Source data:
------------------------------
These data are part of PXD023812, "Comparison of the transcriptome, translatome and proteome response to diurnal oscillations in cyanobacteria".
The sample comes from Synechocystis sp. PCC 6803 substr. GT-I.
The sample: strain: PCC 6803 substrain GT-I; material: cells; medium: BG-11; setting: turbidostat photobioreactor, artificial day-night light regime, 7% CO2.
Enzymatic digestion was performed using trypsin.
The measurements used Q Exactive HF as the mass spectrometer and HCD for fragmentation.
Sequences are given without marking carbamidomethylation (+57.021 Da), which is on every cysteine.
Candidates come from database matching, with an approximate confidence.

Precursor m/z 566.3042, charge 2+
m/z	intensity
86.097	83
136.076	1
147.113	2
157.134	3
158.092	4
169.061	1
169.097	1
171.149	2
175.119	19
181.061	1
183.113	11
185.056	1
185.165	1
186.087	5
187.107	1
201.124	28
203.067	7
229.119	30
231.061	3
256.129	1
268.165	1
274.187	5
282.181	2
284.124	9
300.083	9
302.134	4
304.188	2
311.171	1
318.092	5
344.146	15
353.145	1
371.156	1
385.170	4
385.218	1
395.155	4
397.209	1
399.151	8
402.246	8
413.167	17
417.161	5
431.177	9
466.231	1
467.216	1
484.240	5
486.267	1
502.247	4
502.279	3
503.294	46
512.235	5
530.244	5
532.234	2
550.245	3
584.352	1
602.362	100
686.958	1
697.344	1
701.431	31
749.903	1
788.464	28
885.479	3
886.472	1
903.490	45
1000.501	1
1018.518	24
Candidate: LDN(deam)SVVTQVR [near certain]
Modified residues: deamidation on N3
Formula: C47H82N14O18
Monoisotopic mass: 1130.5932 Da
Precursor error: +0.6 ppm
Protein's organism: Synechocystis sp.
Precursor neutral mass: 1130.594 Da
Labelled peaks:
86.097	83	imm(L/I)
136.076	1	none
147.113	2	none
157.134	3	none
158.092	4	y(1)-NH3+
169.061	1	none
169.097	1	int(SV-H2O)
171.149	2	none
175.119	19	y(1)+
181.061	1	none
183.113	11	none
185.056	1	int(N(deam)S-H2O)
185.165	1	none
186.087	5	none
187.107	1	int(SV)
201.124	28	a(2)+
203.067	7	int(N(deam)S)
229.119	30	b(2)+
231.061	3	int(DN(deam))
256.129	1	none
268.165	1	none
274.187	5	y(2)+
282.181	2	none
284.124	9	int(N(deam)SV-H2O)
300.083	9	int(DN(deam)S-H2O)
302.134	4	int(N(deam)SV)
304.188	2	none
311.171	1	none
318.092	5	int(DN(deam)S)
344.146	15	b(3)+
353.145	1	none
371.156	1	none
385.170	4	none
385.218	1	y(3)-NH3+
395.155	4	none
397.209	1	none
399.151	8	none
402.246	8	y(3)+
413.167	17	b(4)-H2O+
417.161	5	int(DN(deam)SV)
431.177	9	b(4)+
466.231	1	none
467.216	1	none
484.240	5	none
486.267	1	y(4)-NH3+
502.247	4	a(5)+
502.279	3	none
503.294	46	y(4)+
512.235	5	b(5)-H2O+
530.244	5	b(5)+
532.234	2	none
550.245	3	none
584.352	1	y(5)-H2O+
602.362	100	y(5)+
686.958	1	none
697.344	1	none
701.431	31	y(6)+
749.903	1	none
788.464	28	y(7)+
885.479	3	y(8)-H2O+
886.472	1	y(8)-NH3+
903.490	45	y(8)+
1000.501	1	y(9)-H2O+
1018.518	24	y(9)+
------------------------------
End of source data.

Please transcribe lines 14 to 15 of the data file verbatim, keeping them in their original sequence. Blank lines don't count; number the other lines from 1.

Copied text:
158.092	4
169.061	1